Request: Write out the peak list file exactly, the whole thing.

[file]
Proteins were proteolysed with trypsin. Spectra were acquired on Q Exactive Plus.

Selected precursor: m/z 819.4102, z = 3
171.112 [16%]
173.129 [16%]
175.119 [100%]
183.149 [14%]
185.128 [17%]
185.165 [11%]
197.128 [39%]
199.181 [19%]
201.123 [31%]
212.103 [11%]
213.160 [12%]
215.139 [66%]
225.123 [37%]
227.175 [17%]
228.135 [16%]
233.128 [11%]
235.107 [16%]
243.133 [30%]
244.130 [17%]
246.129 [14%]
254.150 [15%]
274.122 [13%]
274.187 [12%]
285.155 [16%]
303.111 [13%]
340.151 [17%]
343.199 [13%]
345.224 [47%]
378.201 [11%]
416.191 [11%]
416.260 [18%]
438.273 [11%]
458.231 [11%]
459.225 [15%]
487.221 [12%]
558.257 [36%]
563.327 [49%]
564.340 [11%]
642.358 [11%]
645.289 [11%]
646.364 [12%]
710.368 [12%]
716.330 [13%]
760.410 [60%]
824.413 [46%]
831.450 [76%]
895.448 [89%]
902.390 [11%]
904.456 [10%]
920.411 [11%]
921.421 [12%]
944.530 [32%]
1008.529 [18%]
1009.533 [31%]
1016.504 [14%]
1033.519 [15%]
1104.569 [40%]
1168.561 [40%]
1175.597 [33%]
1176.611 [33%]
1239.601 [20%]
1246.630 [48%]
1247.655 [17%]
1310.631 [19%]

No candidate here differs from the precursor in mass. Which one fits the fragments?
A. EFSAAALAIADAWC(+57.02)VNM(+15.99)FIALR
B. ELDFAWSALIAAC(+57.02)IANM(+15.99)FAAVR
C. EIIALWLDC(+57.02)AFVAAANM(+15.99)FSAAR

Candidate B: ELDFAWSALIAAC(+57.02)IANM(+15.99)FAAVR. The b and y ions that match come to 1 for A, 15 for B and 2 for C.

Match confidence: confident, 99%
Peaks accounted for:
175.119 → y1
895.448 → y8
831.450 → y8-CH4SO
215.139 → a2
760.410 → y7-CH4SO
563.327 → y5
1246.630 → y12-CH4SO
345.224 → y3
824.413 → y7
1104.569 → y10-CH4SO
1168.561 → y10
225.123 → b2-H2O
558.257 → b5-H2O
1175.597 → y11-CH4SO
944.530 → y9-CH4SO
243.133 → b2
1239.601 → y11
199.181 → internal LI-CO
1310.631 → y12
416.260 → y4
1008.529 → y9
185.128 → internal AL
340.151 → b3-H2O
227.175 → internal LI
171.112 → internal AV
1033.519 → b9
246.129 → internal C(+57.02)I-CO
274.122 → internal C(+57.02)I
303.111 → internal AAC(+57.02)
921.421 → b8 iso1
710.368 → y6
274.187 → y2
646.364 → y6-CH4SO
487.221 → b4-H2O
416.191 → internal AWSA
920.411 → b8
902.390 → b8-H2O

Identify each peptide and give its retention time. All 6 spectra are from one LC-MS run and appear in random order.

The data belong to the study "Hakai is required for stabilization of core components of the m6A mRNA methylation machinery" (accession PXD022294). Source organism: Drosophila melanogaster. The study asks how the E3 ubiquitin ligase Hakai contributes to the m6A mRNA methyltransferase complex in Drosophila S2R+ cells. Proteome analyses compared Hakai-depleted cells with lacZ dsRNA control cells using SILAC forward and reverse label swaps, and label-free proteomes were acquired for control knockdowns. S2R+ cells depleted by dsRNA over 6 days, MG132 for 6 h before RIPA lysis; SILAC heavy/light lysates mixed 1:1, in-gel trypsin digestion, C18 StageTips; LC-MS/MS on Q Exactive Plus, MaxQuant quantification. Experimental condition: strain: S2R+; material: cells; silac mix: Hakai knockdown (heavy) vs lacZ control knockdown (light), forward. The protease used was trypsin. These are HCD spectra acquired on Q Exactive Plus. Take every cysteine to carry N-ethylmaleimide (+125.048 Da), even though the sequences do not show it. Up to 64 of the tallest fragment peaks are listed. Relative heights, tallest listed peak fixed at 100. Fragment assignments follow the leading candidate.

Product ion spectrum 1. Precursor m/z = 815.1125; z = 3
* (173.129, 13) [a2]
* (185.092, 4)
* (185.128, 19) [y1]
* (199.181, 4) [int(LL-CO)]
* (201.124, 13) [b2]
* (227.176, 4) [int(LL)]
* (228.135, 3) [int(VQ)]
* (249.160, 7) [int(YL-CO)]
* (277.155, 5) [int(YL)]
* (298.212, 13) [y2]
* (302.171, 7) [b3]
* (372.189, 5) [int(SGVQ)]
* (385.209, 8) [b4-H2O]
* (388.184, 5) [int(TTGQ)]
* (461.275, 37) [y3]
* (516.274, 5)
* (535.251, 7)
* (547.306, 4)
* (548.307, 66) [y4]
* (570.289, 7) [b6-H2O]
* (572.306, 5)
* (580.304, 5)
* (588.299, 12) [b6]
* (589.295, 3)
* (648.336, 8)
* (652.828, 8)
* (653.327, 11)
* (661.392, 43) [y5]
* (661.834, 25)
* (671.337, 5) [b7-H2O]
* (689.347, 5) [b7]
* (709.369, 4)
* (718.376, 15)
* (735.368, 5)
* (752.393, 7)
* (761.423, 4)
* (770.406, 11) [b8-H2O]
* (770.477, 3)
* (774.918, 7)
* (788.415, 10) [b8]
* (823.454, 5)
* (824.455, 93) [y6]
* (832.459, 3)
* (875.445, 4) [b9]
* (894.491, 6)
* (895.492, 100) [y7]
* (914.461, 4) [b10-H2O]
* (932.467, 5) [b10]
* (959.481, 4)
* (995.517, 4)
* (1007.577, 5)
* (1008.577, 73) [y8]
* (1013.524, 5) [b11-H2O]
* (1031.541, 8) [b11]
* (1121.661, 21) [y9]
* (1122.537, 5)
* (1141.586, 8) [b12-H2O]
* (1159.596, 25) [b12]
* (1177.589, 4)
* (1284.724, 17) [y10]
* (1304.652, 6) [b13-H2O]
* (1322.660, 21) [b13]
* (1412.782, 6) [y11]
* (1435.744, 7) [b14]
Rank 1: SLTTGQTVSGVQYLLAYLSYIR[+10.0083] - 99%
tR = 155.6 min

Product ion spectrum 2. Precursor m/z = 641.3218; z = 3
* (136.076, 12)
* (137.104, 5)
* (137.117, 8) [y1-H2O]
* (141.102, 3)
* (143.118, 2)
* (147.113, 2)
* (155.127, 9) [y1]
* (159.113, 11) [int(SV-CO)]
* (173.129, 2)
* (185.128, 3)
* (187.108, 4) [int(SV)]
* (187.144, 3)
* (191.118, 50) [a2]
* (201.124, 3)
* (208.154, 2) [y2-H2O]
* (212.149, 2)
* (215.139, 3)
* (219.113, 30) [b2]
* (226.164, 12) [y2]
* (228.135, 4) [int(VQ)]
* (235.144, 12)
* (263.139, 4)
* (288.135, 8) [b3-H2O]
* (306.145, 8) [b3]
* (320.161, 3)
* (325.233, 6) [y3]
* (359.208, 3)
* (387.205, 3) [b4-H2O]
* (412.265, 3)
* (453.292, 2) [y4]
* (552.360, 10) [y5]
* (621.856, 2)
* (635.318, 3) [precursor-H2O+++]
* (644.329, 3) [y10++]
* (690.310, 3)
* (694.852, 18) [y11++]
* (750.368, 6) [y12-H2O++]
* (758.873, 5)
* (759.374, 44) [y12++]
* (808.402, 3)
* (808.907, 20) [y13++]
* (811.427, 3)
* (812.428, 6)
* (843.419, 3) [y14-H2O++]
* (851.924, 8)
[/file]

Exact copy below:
Proteins were proteolysed with trypsin. Spectra were acquired on Q Exactive Plus.

Selected precursor: m/z 819.4102, z = 3
171.112 [16%]
173.129 [16%]
175.119 [100%]
183.149 [14%]
185.128 [17%]
185.165 [11%]
197.128 [39%]
199.181 [19%]
201.123 [31%]
212.103 [11%]
213.160 [12%]
215.139 [66%]
225.123 [37%]
227.175 [17%]
228.135 [16%]
233.128 [11%]
235.107 [16%]
243.133 [30%]
244.130 [17%]
246.129 [14%]
254.150 [15%]
274.122 [13%]
274.187 [12%]
285.155 [16%]
303.111 [13%]
340.151 [17%]
343.199 [13%]
345.224 [47%]
378.201 [11%]
416.191 [11%]
416.260 [18%]
438.273 [11%]
458.231 [11%]
459.225 [15%]
487.221 [12%]
558.257 [36%]
563.327 [49%]
564.340 [11%]
642.358 [11%]
645.289 [11%]
646.364 [12%]
710.368 [12%]
716.330 [13%]
760.410 [60%]
824.413 [46%]
831.450 [76%]
895.448 [89%]
902.390 [11%]
904.456 [10%]
920.411 [11%]
921.421 [12%]
944.530 [32%]
1008.529 [18%]
1009.533 [31%]
1016.504 [14%]
1033.519 [15%]
1104.569 [40%]
1168.561 [40%]
1175.597 [33%]
1176.611 [33%]
1239.601 [20%]
1246.630 [48%]
1247.655 [17%]
1310.631 [19%]

No candidate here differs from the precursor in mass. Which one fits the fragments?
A. EFSAAALAIADAWC(+57.02)VNM(+15.99)FIALR
B. ELDFAWSALIAAC(+57.02)IANM(+15.99)FAAVR
C. EIIALWLDC(+57.02)AFVAAANM(+15.99)FSAAR

Candidate B: ELDFAWSALIAAC(+57.02)IANM(+15.99)FAAVR. The b and y ions that match come to 1 for A, 15 for B and 2 for C.

Match confidence: confident, 99%
Peaks accounted for:
175.119 → y1
895.448 → y8
831.450 → y8-CH4SO
215.139 → a2
760.410 → y7-CH4SO
563.327 → y5
1246.630 → y12-CH4SO
345.224 → y3
824.413 → y7
1104.569 → y10-CH4SO
1168.561 → y10
225.123 → b2-H2O
558.257 → b5-H2O
1175.597 → y11-CH4SO
944.530 → y9-CH4SO
243.133 → b2
1239.601 → y11
199.181 → internal LI-CO
1310.631 → y12
416.260 → y4
1008.529 → y9
185.128 → internal AL
340.151 → b3-H2O
227.175 → internal LI
171.112 → internal AV
1033.519 → b9
246.129 → internal C(+57.02)I-CO
274.122 → internal C(+57.02)I
303.111 → internal AAC(+57.02)
921.421 → b8 iso1
710.368 → y6
274.187 → y2
646.364 → y6-CH4SO
487.221 → b4-H2O
416.191 → internal AWSA
920.411 → b8
902.390 → b8-H2O

Identify each peptide and give its retention time. All 6 spectra are from one LC-MS run and appear in random order.

The data belong to the study "Hakai is required for stabilization of core components of the m6A mRNA methylation machinery" (accession PXD022294). Source organism: Drosophila melanogaster. The study asks how the E3 ubiquitin ligase Hakai contributes to the m6A mRNA methyltransferase complex in Drosophila S2R+ cells. Proteome analyses compared Hakai-depleted cells with lacZ dsRNA control cells using SILAC forward and reverse label swaps, and label-free proteomes were acquired for control knockdowns. S2R+ cells depleted by dsRNA over 6 days, MG132 for 6 h before RIPA lysis; SILAC heavy/light lysates mixed 1:1, in-gel trypsin digestion, C18 StageTips; LC-MS/MS on Q Exactive Plus, MaxQuant quantification. Experimental condition: strain: S2R+; material: cells; silac mix: Hakai knockdown (heavy) vs lacZ control knockdown (light), forward. The protease used was trypsin. These are HCD spectra acquired on Q Exactive Plus. Take every cysteine to carry N-ethylmaleimide (+125.048 Da), even though the sequences do not show it. Up to 64 of the tallest fragment peaks are listed. Relative heights, tallest listed peak fixed at 100. Fragment assignments follow the leading candidate.

Product ion spectrum 1. Precursor m/z = 815.1125; z = 3
* (173.129, 13) [a2]
* (185.092, 4)
* (185.128, 19) [y1]
* (199.181, 4) [int(LL-CO)]
* (201.124, 13) [b2]
* (227.176, 4) [int(LL)]
* (228.135, 3) [int(VQ)]
* (249.160, 7) [int(YL-CO)]
* (277.155, 5) [int(YL)]
* (298.212, 13) [y2]
* (302.171, 7) [b3]
* (372.189, 5) [int(SGVQ)]
* (385.209, 8) [b4-H2O]
* (388.184, 5) [int(TTGQ)]
* (461.275, 37) [y3]
* (516.274, 5)
* (535.251, 7)
* (547.306, 4)
* (548.307, 66) [y4]
* (570.289, 7) [b6-H2O]
* (572.306, 5)
* (580.304, 5)
* (588.299, 12) [b6]
* (589.295, 3)
* (648.336, 8)
* (652.828, 8)
* (653.327, 11)
* (661.392, 43) [y5]
* (661.834, 25)
* (671.337, 5) [b7-H2O]
* (689.347, 5) [b7]
* (709.369, 4)
* (718.376, 15)
* (735.368, 5)
* (752.393, 7)
* (761.423, 4)
* (770.406, 11) [b8-H2O]
* (770.477, 3)
* (774.918, 7)
* (788.415, 10) [b8]
* (823.454, 5)
* (824.455, 93) [y6]
* (832.459, 3)
* (875.445, 4) [b9]
* (894.491, 6)
* (895.492, 100) [y7]
* (914.461, 4) [b10-H2O]
* (932.467, 5) [b10]
* (959.481, 4)
* (995.517, 4)
* (1007.577, 5)
* (1008.577, 73) [y8]
* (1013.524, 5) [b11-H2O]
* (1031.541, 8) [b11]
* (1121.661, 21) [y9]
* (1122.537, 5)
* (1141.586, 8) [b12-H2O]
* (1159.596, 25) [b12]
* (1177.589, 4)
* (1284.724, 17) [y10]
* (1304.652, 6) [b13-H2O]
* (1322.660, 21) [b13]
* (1412.782, 6) [y11]
* (1435.744, 7) [b14]
Rank 1: SLTTGQTVSGVQYLLAYLSYIR[+10.0083] - 99%
tR = 155.6 min

Product ion spectrum 2. Precursor m/z = 641.3218; z = 3
* (136.076, 12)
* (137.104, 5)
* (137.117, 8) [y1-H2O]
* (141.102, 3)
* (143.118, 2)
* (147.113, 2)
* (155.127, 9) [y1]
* (159.113, 11) [int(SV-CO)]
* (173.129, 2)
* (185.128, 3)
* (187.108, 4) [int(SV)]
* (187.144, 3)
* (191.118, 50) [a2]
* (201.124, 3)
* (208.154, 2) [y2-H2O]
* (212.149, 2)
* (215.139, 3)
* (219.113, 30) [b2]
* (226.164, 12) [y2]
* (228.135, 4) [int(VQ)]
* (235.144, 12)
* (263.139, 4)
* (288.135, 8) [b3-H2O]
* (306.145, 8) [b3]
* (320.161, 3)
* (325.233, 6) [y3]
* (359.208, 3)
* (387.205, 3) [b4-H2O]
* (412.265, 3)
* (453.292, 2) [y4]
* (552.360, 10) [y5]
* (621.856, 2)
* (635.318, 3) [precursor-H2O+++]
* (644.329, 3) [y10++]
* (690.310, 3)
* (694.852, 18) [y11++]
* (750.368, 6) [y12-H2O++]
* (758.873, 5)
* (759.374, 44) [y12++]
* (808.402, 3)
* (808.907, 20) [y13++]
* (811.427, 3)
* (812.428, 6)
* (843.419, 3) [y14-H2O++]
* (851.924, 8)